Until recently, the standard of care for patients with stage III (locally advanced), unresectable non–small cell lung cancer (NSCLC) was platinum-based, doublet chemotherapy together with radiotherapy (chemoradiotherapy).1 However, long-term outcomes for these patients is poor, with 5-year survival rates ranging between 15–25%, while long-term survival data are rarely reported.2 Immune checkpoint inhibitors targeting programmed death-1 (PD-1) and its ligand (PD-L1) have shown great promise in the treatment of advanced NSCLC.3 In 2017, results from the phase III PACIFIC trial have shown that durvalumab, a selective, monoclonal antibody that blocks PD-L1 binding to PD-1 and CD80, allowing T cells to recognize and kill tumor cells, improved progression-free survival compared with placebo after concurrent chemoradiation therapy in patients with stage III, unresectable NSCLC.4 Recently published results from the PACIFIC trial show that the use of durvalumab also confers an overall survival (OS) advantage.5
Q. What did the updated results of the PACIFIC trial tell us about overall survival with durvalumab and how are these likely to impact on the standard of care for stage III NSCLC?
The OS results demonstrated a clear and substantial advantage for the use of durvalumab after concurrent chemoradiotherapy versus standard of care.5 This has unequivocally changed the standard of care for patients with stage III NSCLC. At 2 years, OS for those treated with durvalumab was 66% versus 56% for standard of care. This advantage was present throughout the entire period of the trial, and both survival curves appear to plateau at 3 years.
Q. How did PD-L1 expression influence response to durvalumab?
PD-L1 testing was not required and results were not available for 37% of patients. A pre-specified cut off of <25% benefitted in terms of progression-free survival (PFS), but not OS. An unplanned analysis that looked at <1% expression did not demonstrate a PFS or OS advantage, while 1–24% demonstrated PFS and likely OS benefit. Given the incomplete data set, use of an unusual cut-off point in the pre-planned analysis, etc., I would not utilize PD-L1 as a criterion for treatment with durvalumab at this time.
Q. What further studies are needed to optimize therapy with durvalumab?
The PACIFIC study raises numerous questions regarding the role of immunotherapy in stage III disease. Should immunotherapy be employed concurrent with chemoradiotherapy? What is the optimal duration of immunotherapy? Is there an optimal chemotherapy regimen? How do we identify patients most likely to respond to durvalumab based on molecular phenotypes? Some of these questions are now being addressed in prospective trials (for example, ClinicalTrials.gov Identifiers: NCT03631784, NCT03693300 and NCT02621398).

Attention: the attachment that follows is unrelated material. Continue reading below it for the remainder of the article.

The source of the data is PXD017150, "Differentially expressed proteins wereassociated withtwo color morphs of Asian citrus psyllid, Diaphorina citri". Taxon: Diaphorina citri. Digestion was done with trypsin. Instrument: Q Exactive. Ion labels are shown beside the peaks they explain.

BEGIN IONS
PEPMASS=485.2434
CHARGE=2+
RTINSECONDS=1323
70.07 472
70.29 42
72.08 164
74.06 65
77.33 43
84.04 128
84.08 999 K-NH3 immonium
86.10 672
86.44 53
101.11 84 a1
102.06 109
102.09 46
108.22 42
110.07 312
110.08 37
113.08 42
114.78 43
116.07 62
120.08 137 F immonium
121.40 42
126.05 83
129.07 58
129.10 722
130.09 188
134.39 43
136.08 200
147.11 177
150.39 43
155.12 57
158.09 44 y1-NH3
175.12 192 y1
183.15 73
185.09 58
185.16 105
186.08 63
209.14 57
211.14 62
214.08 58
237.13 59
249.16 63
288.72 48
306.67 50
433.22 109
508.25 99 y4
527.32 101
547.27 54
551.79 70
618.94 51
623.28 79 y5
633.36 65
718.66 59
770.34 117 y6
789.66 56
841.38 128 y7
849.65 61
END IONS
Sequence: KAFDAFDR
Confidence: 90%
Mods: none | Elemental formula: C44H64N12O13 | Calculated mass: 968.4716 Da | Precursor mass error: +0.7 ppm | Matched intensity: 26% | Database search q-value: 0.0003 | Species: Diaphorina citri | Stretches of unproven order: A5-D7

Q. What are the current obstacles to the widespread use of immunotherapy in NSCLC?
Within the US, there are probably few obstacles to the use of immunotherapy as it is supported by National Comprehensive Cancer Network guidelines and a US Food and Drug Administration indication. In other countries, the cost of these therapies may limit availability. Although these agents have promising clinical activity, response rates still remain low except for tumors expressing PD-L1 at high levels. There is a need for clinically useful biomarkers to identify which patients are most likely to respond to treatment. We also need further studies evaluating novel combinations combining PD-1 or PD-L1 inhibitors with other agents such as chemotherapy, radiation, and other immunotherapeutic agents. Another potential barrier to widespread use of immunotherapy has been a concern about toxicities, but these are generally manageable.
Q. What do you expect to be the next major developments in immunotherapy for NSCLC?
There are numerous trials currently underway to assess the value of new immunotherapy combinations designed to overcome resistance to current agents. For example, the POSEIDON phase II study (ClinicalTrials.gov Identifier: NCT03164616) is evaluating the combination of durvalumab and tremelimumab with chemotherapy in patients with metastatic NSCLC. The use of low-dose combination checkpoint inhibition with nivolumab and ipilimumab appears to be a promising approach. The CheckMate 9LA (ClinicalTrials.gov Identifier: NCT03215706),6 CheckMate 227 (ClinicalTrials.gov Identifier: NCT02477826)7 and CheckMate 722 (ClinicalTrials.gov Identifier: NCT02864251)8 studies are investigating the combination of nivolumab and ipilimumab with chemotherapy in various treatment settings. The KEYNOTE 021 trial (ClinicalTrials.gov Identifier: NCT02039674)9 will focus on pembrolizumab plus ipilimumab, as well as the combined use of pembrolizumab with one or more standard chemotherapy agents. Hopefully, one or more of these studies will be positive. Another interesting question is whether durvalumab or other PD-1/L1 antibodies could be useful in earlier settings. The IONESCO trial (ClinicalTrials.gov Identifier: NCT03030131)10 is evaluating neoadjuvant therapy with durvalumab in early stage (I-IIIA) NSCLC.